The Duke’s following conjuration is to let Claudio know that his sister has constituted an awry notion about Angelo’s quality. The Duke misguides that Angelo never had a desire to spoil Claudio’s sister and so on Angelo had, while arriving at a demand that Isabella should give up her virginity to him, been just examining her chastity. The Duke here lies as he cognizes well enough that Angelo in reality designates to score Isabella if it goes possible for him to do so. The Duke again lies when he tells Claudio that, being a friar, he has heeded to Angelo’s admission of misdeeds and that he consequently knows that Angelo was just trying Isabella’s virtue. After these two lies, the Duke tells Claudio not to be optimist at all for any forgiveness but to be prepared for death. After some time, the duke, having talk to Isabella, says that Angelo’s wishes to Induce to have sex with her only pretends that he has gone down a dupes to the kind of enticement to which many men have in the past also gone down dupes. This way we come to see that the Duke here comes along as a double-faced man who speaks with one manner to Claudio and with another manner to Isabella.

A raw contrivance, prepared by the Duke
Then, the Duke’s tremendous proffer to Isabella. After having distinguished her chronicle of Mariana, he suggests that Isabella should go and accept Angelo’s desire and tell, she is willing to satisfy his desire if he anticipates forgiving her brother. The duke insures Isabella that she herself not to go to Angelo in order to fill his desire, but the Mariana would be directed instead of her to prevent the affectionate. The Duke says that, if Isabella takes his hypnotism, her brother’s life would be saved, and her own pureness would persist inviolate, miserable Mariana would be reinstated, and the debauch Angelo will be sanctioned.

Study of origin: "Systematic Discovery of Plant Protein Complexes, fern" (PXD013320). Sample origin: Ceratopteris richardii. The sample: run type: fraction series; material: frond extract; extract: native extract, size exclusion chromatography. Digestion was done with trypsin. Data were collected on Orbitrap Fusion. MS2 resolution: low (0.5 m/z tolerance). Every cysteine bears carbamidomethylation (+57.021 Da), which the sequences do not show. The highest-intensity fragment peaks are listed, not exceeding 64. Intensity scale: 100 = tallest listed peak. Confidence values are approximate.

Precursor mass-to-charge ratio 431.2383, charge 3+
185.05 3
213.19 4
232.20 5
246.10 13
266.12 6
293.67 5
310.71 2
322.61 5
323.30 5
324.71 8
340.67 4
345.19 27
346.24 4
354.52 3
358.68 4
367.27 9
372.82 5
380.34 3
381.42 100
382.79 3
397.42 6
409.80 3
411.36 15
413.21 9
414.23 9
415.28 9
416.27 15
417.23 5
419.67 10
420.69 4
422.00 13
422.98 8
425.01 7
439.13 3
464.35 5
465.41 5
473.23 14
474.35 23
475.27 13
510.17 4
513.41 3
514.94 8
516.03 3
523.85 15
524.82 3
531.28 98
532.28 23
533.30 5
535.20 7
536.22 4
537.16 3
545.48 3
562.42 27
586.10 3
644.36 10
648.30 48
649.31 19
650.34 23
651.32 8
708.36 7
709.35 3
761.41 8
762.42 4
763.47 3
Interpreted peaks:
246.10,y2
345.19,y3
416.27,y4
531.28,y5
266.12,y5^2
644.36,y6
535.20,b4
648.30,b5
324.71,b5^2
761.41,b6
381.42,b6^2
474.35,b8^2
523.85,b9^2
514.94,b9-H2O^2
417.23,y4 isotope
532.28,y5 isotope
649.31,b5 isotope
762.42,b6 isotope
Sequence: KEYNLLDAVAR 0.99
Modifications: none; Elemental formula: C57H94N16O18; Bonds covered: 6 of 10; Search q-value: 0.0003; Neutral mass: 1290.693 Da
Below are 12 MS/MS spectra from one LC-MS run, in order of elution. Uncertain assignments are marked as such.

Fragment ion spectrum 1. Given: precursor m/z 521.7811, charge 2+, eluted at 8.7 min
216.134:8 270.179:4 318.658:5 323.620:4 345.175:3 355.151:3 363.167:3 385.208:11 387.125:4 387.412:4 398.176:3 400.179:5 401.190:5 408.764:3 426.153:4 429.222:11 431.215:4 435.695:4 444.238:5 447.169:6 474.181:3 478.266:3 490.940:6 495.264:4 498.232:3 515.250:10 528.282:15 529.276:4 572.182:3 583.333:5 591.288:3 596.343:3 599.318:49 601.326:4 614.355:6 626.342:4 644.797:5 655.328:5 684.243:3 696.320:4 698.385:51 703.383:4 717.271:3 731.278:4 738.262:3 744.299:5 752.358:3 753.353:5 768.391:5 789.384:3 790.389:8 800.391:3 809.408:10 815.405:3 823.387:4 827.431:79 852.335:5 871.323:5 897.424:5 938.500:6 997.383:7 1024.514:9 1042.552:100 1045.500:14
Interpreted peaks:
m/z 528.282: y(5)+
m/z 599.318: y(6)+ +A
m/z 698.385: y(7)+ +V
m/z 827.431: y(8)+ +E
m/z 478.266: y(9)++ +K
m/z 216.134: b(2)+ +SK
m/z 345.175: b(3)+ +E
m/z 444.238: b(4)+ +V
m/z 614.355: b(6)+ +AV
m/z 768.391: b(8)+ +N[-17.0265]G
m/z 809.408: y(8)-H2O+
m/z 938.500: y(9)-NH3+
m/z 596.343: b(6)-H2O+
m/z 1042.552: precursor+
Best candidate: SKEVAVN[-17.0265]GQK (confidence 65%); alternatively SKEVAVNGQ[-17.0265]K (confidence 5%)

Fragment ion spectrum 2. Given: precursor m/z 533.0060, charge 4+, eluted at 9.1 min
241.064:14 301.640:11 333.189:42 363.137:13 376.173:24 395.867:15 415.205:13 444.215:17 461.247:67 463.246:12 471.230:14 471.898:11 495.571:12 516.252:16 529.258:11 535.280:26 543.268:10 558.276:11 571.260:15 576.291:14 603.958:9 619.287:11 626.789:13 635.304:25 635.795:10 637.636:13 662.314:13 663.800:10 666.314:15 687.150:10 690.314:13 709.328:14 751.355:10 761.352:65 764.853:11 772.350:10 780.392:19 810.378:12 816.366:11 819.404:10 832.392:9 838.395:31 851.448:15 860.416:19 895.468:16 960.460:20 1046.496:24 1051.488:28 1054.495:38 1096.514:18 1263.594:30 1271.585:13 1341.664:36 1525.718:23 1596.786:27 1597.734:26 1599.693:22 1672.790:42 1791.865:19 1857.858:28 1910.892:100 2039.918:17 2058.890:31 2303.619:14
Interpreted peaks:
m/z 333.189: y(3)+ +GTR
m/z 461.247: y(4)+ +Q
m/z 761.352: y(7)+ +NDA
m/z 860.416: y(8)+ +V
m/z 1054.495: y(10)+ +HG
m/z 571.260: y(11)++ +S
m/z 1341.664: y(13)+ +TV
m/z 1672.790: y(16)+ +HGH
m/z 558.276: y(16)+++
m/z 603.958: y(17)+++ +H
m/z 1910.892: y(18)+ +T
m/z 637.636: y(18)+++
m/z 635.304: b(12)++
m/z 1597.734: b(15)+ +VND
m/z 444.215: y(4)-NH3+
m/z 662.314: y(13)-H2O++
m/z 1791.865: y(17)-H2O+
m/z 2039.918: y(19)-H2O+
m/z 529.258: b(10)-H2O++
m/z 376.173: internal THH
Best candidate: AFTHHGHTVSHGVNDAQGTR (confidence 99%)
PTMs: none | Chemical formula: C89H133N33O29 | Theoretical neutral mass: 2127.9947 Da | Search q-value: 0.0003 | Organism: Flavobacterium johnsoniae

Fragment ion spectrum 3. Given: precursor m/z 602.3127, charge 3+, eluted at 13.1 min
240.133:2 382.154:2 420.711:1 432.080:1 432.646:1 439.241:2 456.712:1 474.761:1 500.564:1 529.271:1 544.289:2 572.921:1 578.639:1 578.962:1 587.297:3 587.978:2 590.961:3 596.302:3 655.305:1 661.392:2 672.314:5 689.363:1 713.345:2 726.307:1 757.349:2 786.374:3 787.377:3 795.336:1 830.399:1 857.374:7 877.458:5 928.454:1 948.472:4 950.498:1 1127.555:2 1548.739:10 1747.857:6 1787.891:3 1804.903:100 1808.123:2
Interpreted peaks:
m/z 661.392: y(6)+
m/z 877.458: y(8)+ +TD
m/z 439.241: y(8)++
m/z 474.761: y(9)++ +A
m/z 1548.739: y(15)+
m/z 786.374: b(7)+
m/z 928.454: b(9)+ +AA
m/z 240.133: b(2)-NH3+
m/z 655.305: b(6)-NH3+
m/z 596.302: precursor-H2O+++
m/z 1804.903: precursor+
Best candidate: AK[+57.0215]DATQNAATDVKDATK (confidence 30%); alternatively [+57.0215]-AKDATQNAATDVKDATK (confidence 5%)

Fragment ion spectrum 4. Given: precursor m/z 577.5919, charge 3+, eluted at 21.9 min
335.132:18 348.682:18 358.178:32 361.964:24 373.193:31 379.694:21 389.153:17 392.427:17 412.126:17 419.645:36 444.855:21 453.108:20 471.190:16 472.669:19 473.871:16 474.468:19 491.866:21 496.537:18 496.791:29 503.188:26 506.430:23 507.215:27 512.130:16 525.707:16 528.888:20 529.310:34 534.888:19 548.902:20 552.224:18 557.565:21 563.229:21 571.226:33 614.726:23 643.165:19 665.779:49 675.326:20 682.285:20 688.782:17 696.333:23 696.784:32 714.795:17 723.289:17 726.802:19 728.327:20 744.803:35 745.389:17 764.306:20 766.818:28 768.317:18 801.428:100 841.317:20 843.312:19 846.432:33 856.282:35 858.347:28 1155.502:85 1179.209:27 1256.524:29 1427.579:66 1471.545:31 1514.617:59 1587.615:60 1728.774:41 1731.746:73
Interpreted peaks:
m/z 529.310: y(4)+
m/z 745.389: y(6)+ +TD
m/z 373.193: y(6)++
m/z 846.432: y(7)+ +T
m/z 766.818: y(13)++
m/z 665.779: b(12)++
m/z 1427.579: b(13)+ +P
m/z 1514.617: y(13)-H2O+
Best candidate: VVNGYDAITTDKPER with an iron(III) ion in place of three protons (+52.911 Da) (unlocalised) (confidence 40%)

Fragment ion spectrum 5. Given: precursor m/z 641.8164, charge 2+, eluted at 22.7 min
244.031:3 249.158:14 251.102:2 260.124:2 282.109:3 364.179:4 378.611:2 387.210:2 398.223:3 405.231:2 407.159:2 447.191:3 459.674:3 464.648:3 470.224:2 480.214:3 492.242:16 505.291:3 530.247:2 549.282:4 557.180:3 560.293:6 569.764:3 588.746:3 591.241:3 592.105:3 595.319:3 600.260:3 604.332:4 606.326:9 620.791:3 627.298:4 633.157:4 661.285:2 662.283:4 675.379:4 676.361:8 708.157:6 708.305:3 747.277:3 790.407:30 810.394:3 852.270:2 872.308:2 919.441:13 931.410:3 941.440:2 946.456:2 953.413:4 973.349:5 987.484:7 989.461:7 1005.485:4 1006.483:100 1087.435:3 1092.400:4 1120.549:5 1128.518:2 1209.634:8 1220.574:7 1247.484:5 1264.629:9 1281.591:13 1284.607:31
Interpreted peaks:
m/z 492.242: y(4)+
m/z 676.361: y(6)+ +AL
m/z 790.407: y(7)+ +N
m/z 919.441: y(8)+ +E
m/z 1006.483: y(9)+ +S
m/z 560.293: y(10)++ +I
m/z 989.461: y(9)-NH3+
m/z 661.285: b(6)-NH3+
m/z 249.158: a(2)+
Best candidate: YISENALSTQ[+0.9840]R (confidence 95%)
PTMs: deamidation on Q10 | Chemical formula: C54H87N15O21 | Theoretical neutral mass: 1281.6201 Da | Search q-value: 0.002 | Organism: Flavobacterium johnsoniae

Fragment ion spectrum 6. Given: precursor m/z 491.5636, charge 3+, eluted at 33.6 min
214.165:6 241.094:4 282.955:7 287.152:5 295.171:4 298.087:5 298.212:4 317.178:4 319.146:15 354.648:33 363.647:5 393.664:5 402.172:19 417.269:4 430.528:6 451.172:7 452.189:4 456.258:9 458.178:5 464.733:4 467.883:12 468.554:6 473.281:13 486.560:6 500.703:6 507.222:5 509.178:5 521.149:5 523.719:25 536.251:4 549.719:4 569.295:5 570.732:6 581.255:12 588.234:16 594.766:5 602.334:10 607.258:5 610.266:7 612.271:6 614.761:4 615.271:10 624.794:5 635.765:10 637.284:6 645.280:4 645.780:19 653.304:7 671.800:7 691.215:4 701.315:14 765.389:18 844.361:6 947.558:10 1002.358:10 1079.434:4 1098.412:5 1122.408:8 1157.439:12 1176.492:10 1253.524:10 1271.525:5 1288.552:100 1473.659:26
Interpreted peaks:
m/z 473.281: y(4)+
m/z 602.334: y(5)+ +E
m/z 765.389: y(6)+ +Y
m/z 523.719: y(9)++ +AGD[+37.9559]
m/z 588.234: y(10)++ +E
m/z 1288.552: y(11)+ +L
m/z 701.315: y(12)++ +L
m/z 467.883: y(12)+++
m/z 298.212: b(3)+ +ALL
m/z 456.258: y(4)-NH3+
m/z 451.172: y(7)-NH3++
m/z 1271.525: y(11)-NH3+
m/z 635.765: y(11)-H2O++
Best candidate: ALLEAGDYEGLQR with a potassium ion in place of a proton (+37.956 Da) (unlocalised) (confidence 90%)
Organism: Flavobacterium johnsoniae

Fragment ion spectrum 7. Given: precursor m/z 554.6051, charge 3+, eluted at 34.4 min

The bed-trick, (a farfetched twist)
The contraption, which the Duke evokes to Isabella at this time, is the about farfetched of all the twists and strategies which the Duke conceptualizes. This twist is recognized as the device of the bed-trick. It is a twist which also had cases in point in drama and which Shakespeare had himself antecedently employed in his play, ‘All’s Well That Ends Well’. But this appliance of the bed-trick is merely astonishing; it breaches all averages of the appearance of truth. How can we conceive that Isabella responsively corresponds to this plan? With what face will she appear in front of Angelo and enjoin him that she is uncoerced to go to bed with him? Then, how can she accord that some other girl should be going and actually get indulge in foreplay with Angelo, establishing Angelo a picture that she is Isabella? A girl, who is herself extremely conscientious astir her celibacy, can never grant to place another woman’s celibacy at peril. Then, how can we believe that Mariana would agree to this absurd design? Why should Mariana adventure the loss of her virginity on the tenuous footing that, after Angelo’s dishonest behave goes known to the hoi polloi, Angelo would find obligated to get hitched with her? But still acquiring that both Isabella and Mariana correspond to the Dukes contrive because he is a mendicant and because the words of a mendicant convey much value, who can we believe that Angelo would genuinely grant Mariana for Isabella and would not disclose the artifice at all?  The twist of the bed-trick, hence, it appears to us to be exclusively impractical, flimsy, and versus all laws of exceedance.   The bed-trick was a conventional method in drama of the present and of the past likewise; but the application of this fox smashes the rear motivated by the pragmatism of our play, peculiarly when this fox establishes the fundamental consequence which is to ascertain the destiny of Angelo. At the final stage of act iii, we notice the Duke predicting with some malicious satisfaction the success of the bed-trick which he has designed. In a monologue here, he says that he is going to engage “craft against vice”, indicating that he is about to nail down Angelo by crafty caper in order to penalize that man of his morally objectionable behavior. He says further, in this monologue, that he will “pay false exacting with falsehood”; signaling that he is going to penalize Angelo’s past disloyalty of Mariana with conjuration.